The salty brine rising from the wells contains almost the entire periodic table of elements, and Turner says the rocketing demand for electric cars has made it profitable to extract and sell lithium.
Do you have any projections on how much lithium you might be able to produce?
We will produce about 20,000 metric tons a year of lithium product.
That would be about 8 percent of the current global production, four times more than the U.S. provides today.
That's a nice bonus, isn't it?
It is. It is a very good bonus. In the past, it just didn't have enough value to warrant the cost of money to develop, build a plant and operate it to be able to sell the lithium compounds.
The rock beneath is naturally fractured and permeable. This is the end of the famous San Andreas Fault.
The types of resources that you need to produce power are not available everywhere within drillable depths. It's just, at this stage, not economic to produce steam from extremely deep wells.
But that could be changing at the FORGE project in Utah. Here, the Department of Energy is piloting a technique called Enhanced Geothermal Systems, or EGS.
The plan is to drill two deep wells into low-permeable hot rock, fracture the rock in between the wells to create a reservoir, and then pump water into the cracks. It returns to the surface piping hot. The notion is making for some strange bedfellows. Oil and gas industry veterans are now drilling for hot rock, instead of black gold.
Cindy Taff, COO, Sage Geosystems:
What we want to prove is a single well EGS system.
Petroleum engineer Cindy Taff is a 35-year veteran of the oil business. Now she is chief operating officer of Houston-based Sage Geosystems.
The company is hoping to reduce the cost of EGS. Near McAllen, Texas, they are testing a single well alternative for harvesting heat from hot dry rock. They drill down and then horizontally, from here fracturing the sedimentary rock in between. Cold water is pumped down through the cracks. Now hot enough to generate power, the water heads up to the turbine in a concentric pipe in the very same well.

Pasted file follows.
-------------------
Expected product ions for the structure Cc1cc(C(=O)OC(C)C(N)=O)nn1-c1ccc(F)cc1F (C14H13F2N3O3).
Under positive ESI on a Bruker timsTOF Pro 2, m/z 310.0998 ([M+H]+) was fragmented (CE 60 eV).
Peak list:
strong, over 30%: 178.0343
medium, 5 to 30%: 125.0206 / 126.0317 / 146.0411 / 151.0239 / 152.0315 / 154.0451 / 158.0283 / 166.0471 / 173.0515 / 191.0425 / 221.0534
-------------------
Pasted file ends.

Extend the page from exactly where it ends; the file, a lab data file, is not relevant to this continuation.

The oil and gas industry has fracked in sedimentary rock for years, and we know how to mitigate induced seismicity. And, quite frankly, the rock is so soft, you usually don't get to induced seismicity in sedimentary rock.
Still, the well is ringed by seismic monitoring sites. Geothermal fracking has triggered earthquakes in the past. This one in South Korea in 2017 made news, causing 135 injuries.
We don't need stimulation for most geothermal. Where we do, do stimulation, I think we can be smart about avoiding zones of seismic risk.
The shale fracking boom has driven a lot of innovation in the drilling business. In Houston, a small company called Particle Drilling is partnering with a big player, NOV, to help push drilling technology into a geothermal era.
The bit they are developing fires 12 million ball bearings a minute out of four nozzles.
Jim Schiller is CEO of Particle.
John Schiller, CEO, Particle Drilling:
It obliterates the rock. What you get out are some very fine cuttings and every once in a while a bigger piece.
What we envision was always a three-to-five-time improvement. As we have combined our bits between NOV and Particle and all, we're seeing that.
Tony Pink is Chief Technology Officer of the Wellbore Technologies segment of NOV. He says it costs about $100,000 a day to run a typical drilling rig.
Tony Pink, Chief Technology Officer, NOV:
We're at that tipping point now. And so, if we take the particle drilling technology or drill bit technology and make that jump from 60 foot an hour to 80 to 100, then we move that economic needle that you get geothermal anywhere.
Geothermal anywhere, it's an enticing prospect. The path to zero carbon may well take us on a journey toward the center of the Earth.
For the "PBS NewsHour," I'm Miles O'Brien in Houston.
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Miles O’Brien is a veteran, independent journalist who focuses on science, technology and aerospace.
Courtney Norris is the deputy senior producer of national affairs for the NewsHour. She can be reached at email@example.com or on Twitter @courtneyknorris